Polythiazide, (Renese)
Torsemide, (Demadex)
Trichlormethiazide, (Metatensin, Naqua)
Urea, (Amino-Cerv, UltraMide)
Xipamide, (Diurexan, Lumitens)
Taking gossypol with these drugs may cause or increase kidney damage:
Amorolfine, (Loceryl, Locetar)
Amphotericin B Chlolesterol Sulfate Complex, (Amphotec)
Amphotericin B Conventional, (Amphocin, Fungizone)
Amphotericin B Lipid Complex, (Abelcet)
Amphotericin B Liposomal, (AmBisone)
Bifonazole, (Amycor, Canesten)
Butenafine, (Lotrimin Ultra, Mentax)
Butoconazole, (Gynazole-1, Mycelex-3)
Caspofungin, (Cancidas)
Ciclopirox, (Loprox, Penlac)
Clotrimazole, (Gyne-Lotrimin 3, Mycelex)
Econazole, (Spectazole)
Etodolac, (Lodine, Utradol)
Fluconazole, (Apo-Fluconazole, Diflucan)
Flucytosine, (Ancobon)
Gentian Violet, (Gentian Violet)
Griseofulvin, (Fulvicin-U/F, Grifulvin V)
Iodoquinol and Hydrocortisone, (Dermazene, Vytone)
Isoconazole, (Fazol, Gyno-Travogen)
Itraconazole, (Sporanox)
Ketoconazole, (Apo-Ketoconazole, Nizoral)
Meloxicam, (MOBIC, Mobicox)
Metformin, (Glucophage, Riomet)
Methotrexate, (Rheumatrex, Trexall)
Metronidazole, (Flagyl, Noritate)
Miconazole, (Femizol-M, Monistat 3)
Miglitol, (Glyset)
Morphine Hydrochloride, (Morphine Hydrochloride)
Morphine Sulfate, (Kadian, MS Contin)
Naftifine, (Naftin)
Natamycin, (Natacyn)
Nitrofurantoin, (Furadantin, Macrobid)
Nystatin, (Mycostatin, Nystat-RX)
Ofloxacin, (Floxin, Ocuflox)
Omoconazole, (Afongan, Fongamil)
Oxiconazole, (Oxistat)
Penicillin, (Pfizerpen, Wycillin)
Povidone-Iodine, (Betadine, Vagi-Gard)
Propoxyphene, (Darvon, Darvon-N)
Rifampin, (Rifadin, Rimactane)
Stavudine, (Zerit)
Sucralfate, (Carafate, Sulcrate)
Sulconazole, (Exelderm)
Terbinafine, (Lamisil, Lamisil AT)
Terconazole, (Terazol 3, Terazol 7)
Tioconazole, (1-Day, Vagistat)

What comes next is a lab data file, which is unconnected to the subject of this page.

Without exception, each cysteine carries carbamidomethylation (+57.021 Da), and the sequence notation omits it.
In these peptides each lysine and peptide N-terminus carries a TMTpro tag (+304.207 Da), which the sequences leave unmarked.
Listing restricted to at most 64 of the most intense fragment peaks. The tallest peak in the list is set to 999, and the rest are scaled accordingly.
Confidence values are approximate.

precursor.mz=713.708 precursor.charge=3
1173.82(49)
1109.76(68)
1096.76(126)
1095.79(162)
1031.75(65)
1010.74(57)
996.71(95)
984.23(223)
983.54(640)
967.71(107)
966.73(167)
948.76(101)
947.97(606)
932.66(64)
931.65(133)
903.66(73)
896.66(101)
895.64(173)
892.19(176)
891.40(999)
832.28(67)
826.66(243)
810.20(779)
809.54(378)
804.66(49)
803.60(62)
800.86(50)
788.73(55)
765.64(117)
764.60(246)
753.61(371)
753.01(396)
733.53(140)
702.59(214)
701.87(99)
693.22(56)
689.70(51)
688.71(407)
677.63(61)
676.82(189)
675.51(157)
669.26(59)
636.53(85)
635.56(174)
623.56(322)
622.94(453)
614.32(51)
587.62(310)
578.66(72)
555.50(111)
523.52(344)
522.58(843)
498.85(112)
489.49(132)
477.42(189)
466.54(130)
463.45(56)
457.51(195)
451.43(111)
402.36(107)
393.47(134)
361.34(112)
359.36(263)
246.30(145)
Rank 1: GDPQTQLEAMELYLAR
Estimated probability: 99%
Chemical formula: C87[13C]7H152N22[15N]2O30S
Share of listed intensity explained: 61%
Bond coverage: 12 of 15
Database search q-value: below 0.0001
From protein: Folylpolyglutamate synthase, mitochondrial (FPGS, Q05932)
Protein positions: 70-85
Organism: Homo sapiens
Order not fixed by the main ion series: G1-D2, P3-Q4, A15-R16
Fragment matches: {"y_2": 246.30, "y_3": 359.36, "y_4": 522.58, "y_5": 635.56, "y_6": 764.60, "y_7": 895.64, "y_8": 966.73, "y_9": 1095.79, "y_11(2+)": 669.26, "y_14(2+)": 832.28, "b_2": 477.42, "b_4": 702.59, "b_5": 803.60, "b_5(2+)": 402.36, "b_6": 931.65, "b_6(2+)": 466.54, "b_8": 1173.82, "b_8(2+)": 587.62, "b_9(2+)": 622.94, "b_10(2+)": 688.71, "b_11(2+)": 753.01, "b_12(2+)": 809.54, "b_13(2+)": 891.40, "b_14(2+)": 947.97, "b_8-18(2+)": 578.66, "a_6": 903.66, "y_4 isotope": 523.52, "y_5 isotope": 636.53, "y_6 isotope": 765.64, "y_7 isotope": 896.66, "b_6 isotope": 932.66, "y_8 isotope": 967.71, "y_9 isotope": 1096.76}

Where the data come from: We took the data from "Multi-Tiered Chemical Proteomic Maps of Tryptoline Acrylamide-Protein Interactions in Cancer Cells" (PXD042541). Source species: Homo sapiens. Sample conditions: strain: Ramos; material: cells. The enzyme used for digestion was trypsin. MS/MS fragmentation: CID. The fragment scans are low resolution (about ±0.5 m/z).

Tolciclate, (Fungifos, Tolmicol)
Tolnaftate, (Gold Bond Antifungal, Tinactin Antifungal Jock Itch)
Tramadol, (Ultram)
Valacyclovir, (Valtrex)
Vancomycin, (Vancocin)
Voriconazole, (VFEND)
Zidovudine, (Novo-AZT, Retrovir)
Taking gossypol with these drugs may increase gastrointestinal adverse effects:
Acemetacin, (Acemetacin Heumann, Acemetacin Sandoz)
Aspirin, (Bufferin, Ecotrin)
Celecoxib, (Celebrex)
Choline Magnesium Trisalicylate, (Trilisate)
Choline Salicylate, (Teejel)
Diclofenac, (Cataflam, Voltaren)
Diflunisal, (Apo-Diflunisal, Dolobid)
Dipyrone, (Analgina, Dinador)
Etodolac, (Lodine, Utradol)
Etoricoxib, (Arixtra)
Fenoprofen, (Nalfon)
Flurbiprofen, (Ansaid, Ocufen)
Ibuprofen, (Advil, Motrin)
Indomethacin, (Indovin, Novo-Methacin)
Ketoprofen, (Orudis, Rhodis)
Ketorolac, (Acular, Toradol)
Magnesium Salicylate, (Doan's, Mobidin)
Meclofenamate, (Meclomen)
Mefenamic Acid, (Ponstar, Ponstel)
Meloxicam, (MOBIC, Mobicox)
Nabumetone, (Apo-Nabumetone, Relafen)
Naproxen, (Aleve, Naprosyn)
Niflumic Acid, (Niflam, Nifluril)
Nimesulide, (Areuma, Aulin)
Oxaprozin, (Apo-Oxaprozin, Daypro)
Piroxicam, (Feldene, Nu-Pirox)
Rofecoxib, (Vioxx)
Salsalate, (Angesic, Salflex)
Sulindac, (Clinoril, Nu-Sundac)
Tenoxicam, (Dolmen, Mobiflex)
Tiaprofenic Acid, (Dom Tiaprofenic, Surgam)
Tolmetin, (Tolectin)
Valdecoxib, (Bextra)
Taking gossypol with these drugs may reduce or prevent absorption of the drug:
Ferrous Sulfate, (Feratab, Fer-Iron)
Iron-Dextran Complex, (Dexferrum, INFeD)
Disease Effects:
May cause or worsen potassium depletion.
Food and Drink Interactions:
When taken with alcohol, may inhibit certain enzymes that break down alcohol in the body, allowing levels of a by-product of alcohol metabolism called acetaldehyde to accumulate. High levels of acetaldehyde can damage tissues.
Supplement Interactions:
Culinary Uses:
Cotton-seed oil (with gossypol removed) is used as a salad and cooking oil, especially in Egyptian cuisine.
Economic Uses:
Seed oil is used in making margarine, vegetable shortenings, soaps, and animal feeds. Seed fibers account for 56 percent of all natural fibers used in fabrics, cordage, cotton wool, paper, and rayon. Other industrial uses include X-ray and photographic films and explosives.
Encylopedia of Herbs by Deni Brown Copyright ©: 1995, 2001 Dorling Kindersley Limited pp. 227-228
The Essential Herb-Drug-Vitamin Interaction Guide by Geo. T. Grossberg,MD and Barry Fox,PhD Copyright©2007 Barry Fox,PhD. PP.252-255